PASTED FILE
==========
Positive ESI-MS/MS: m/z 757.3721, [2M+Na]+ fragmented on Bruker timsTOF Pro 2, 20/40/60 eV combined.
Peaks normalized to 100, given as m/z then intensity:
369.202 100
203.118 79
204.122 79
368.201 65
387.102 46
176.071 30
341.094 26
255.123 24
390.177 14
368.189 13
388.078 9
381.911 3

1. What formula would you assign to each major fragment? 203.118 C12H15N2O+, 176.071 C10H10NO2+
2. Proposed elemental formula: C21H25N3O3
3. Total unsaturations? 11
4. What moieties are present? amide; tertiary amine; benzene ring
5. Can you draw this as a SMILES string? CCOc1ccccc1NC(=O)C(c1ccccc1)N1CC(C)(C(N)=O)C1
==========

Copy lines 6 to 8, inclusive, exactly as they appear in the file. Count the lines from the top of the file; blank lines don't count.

368.201 65
387.102 46
176.071 30